Laptop LoJack lowdown
GCN Insider | Trends & technologies that affect the way government does IT
- By Joab Jackson
- Jan 21, 2007
Search and destroy: Oakley Networks' SureFind allows administrators to erase data on a stolen laptop.
Like any legislation, the recent laws and policies mandating agency disclosure of personnel data loss are open to interpretation. There is the intent of the law, and then there are the pragmatic things an organization must do to abide by the law. In the case of data loss, an agency could, in some cases and with the right software, find some wiggle room in reporting the actual loss of data.
A couple of companies have introduced software that lets organizations keep track of whether data on a stolen notebook PC has been accessed, in effect allowing their customers to safely say (or, more important, not have to say) that data on a stolen device remains unread by the thieves. SureFind, from Oakley Networks Inc. of Salt Lake City, can report on whether or not data on a purloined computer has been viewed and even erase any remaining sensitive data. Computrace Data Protection, from Absolute Software Corp. of Vancouver, British Columbia, offers similar functionality.
We spoke with Tom Bennett, vice president of marketing for Oakley, to find out how SureFind works. Each notebook contains a monitoring program that, in conjunction with an alteration to the firmware, monitors all user activity on that device. It also checks in regularly with a server within the organization's network. Should the unit be stolen, an administrator can issue commands from the server to the stolen notebook to erase all of its data and file a report on what materials have already been accessed.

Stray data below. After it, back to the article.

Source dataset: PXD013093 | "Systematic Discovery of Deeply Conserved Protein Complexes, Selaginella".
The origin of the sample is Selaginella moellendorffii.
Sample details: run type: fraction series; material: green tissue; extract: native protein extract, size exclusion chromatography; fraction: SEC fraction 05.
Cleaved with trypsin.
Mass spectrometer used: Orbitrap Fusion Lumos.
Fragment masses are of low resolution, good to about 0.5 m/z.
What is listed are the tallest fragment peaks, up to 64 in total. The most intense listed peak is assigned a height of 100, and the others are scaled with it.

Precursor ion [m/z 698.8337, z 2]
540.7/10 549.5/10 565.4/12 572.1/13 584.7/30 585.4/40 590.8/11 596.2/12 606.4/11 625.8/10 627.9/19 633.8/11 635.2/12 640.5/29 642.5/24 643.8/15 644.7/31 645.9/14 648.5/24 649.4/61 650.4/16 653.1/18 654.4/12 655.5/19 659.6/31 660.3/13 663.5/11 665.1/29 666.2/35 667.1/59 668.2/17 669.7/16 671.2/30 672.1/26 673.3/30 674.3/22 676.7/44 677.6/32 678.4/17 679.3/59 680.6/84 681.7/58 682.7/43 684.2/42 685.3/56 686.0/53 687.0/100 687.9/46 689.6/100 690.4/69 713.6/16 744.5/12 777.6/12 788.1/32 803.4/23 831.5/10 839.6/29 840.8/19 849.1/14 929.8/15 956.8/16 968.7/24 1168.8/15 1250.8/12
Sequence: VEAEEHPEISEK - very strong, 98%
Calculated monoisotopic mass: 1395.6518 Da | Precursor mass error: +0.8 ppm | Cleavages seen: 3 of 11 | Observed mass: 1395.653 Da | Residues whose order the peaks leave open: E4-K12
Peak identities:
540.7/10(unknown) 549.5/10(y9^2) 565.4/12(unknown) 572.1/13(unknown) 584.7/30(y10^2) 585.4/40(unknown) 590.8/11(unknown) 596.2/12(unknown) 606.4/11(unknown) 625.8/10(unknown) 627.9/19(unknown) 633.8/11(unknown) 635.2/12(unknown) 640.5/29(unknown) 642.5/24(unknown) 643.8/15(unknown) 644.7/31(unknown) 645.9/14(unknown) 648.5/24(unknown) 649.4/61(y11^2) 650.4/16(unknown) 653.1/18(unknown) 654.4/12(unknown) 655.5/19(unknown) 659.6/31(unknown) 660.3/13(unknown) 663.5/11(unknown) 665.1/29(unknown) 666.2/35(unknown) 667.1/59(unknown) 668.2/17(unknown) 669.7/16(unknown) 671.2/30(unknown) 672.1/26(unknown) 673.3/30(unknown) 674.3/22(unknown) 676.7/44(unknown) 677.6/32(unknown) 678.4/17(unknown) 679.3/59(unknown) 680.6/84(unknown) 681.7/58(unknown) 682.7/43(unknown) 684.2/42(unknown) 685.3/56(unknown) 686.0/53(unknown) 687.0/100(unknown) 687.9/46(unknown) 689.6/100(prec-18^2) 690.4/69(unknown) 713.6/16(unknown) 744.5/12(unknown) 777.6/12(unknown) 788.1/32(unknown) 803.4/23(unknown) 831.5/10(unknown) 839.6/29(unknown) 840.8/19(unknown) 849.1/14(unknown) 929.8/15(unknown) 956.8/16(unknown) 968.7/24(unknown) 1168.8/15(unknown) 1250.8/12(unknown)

Of course, this setup assumes that the stolen notebook is connected to the Internet at some point after the theft. And Bennett admits SureFind offers no resistance to serious espionage, in which someone deliberately steals a notebook specifically for the data, cracks the password and fetches the data in an isolated environment.
Rather, the software helps verify that in cases where the notebook was stolen for cash value or simply lost, the data was not accessed, thus relieving the agency of the embarrassing obligation to publicly report stolen data. So while agencies can reduce the number of 'false positives,' as Bennett put it, they still face the problem of securing data against real threats, a far more difficult problem.
Joab Jackson is the senior technology editor for Government Computer News.